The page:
Royce Lambeth of the U.S. Attorney's Office here, who is working on the reorganization for the Justice Department, said Attorney General Griffin Bell is impressed with the plan, which retains Justice as the major trial lawyer for most government agencies - much to the dismay of the agency general counsels.
Judy Areen, who has headed the lawyer reorganization task force, said the White House may announce management changes - such as a council of general counsels to coordinate the government't legal efforts - this fall. But the all important turf battle over whether Justice will continue as the government's chief courtroom lawyer needs Congressional approval and so will not be announced until next year.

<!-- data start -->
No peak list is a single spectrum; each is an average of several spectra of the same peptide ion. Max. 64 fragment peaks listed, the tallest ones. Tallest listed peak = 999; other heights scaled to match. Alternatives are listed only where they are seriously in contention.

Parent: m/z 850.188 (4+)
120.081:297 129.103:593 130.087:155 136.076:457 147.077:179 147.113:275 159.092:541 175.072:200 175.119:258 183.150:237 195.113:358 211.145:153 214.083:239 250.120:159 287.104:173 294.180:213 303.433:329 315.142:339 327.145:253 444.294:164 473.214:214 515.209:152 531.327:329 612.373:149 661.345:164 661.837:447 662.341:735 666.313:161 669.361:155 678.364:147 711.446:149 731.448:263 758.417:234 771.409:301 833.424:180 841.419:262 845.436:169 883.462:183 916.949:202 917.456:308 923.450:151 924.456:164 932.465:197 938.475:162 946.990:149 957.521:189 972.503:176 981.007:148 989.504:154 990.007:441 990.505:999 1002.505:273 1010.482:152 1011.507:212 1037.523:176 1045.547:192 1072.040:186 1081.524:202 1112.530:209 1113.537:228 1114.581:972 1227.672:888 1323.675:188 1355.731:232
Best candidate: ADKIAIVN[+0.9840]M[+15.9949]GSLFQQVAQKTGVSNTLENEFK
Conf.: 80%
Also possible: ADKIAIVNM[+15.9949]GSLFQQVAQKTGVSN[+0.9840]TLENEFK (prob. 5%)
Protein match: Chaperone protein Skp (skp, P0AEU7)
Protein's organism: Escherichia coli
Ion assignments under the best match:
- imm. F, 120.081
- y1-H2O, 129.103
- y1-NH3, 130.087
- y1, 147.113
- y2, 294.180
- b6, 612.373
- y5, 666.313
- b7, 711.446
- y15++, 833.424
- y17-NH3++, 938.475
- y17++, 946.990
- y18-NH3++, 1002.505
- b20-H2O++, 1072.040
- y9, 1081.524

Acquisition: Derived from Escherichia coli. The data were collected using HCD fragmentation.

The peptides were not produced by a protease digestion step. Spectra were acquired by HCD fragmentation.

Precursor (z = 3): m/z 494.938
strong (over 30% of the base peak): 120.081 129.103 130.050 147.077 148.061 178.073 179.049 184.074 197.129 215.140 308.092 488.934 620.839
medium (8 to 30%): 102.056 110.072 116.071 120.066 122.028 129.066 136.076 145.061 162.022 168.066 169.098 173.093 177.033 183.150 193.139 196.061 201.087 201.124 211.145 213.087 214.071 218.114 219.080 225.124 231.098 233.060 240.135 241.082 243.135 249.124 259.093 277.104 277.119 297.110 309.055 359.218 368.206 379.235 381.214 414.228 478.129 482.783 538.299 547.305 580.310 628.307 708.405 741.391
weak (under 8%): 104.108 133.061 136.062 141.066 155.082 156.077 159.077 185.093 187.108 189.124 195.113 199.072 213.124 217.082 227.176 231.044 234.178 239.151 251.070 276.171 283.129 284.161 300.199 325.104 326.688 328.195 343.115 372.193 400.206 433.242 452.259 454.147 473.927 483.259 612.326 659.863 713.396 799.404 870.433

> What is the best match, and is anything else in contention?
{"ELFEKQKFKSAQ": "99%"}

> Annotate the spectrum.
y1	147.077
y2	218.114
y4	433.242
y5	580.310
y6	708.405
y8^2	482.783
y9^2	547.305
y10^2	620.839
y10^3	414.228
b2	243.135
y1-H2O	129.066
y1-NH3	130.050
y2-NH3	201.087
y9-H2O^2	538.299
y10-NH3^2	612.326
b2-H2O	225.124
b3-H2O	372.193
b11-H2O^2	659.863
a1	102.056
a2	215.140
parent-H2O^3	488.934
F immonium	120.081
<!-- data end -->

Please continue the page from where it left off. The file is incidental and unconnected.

Short takes: Calvin J. Collier, once the youngest chairman of the Federal Trade Commission, which he left in November, has become a partner in Hughes, Hubbard & Reed. He had been a visiting fellow at the American Enterprise Institute . . . Carole Wilson, formerly with the Labor Department and the National Labor Relations Board, has been named associate general counsel of the International Union of Electrical Workers.
More than 200 experienced lawyers turned up looking for jobs at a Legal Services Corp. workshop . . . Randall W. Scott is leaving the Environmental Law Institute to run the federally-financed American Bar Association's new study on finding ways to make it easier to resolve landlord-tenant arguments . . . Alexandria Bar Assocation is now starting a lawyer referral service . . . George Washington University Law Association gave its professional achievement award to William G. Malone, assistant general counsel of the Veterans Administration.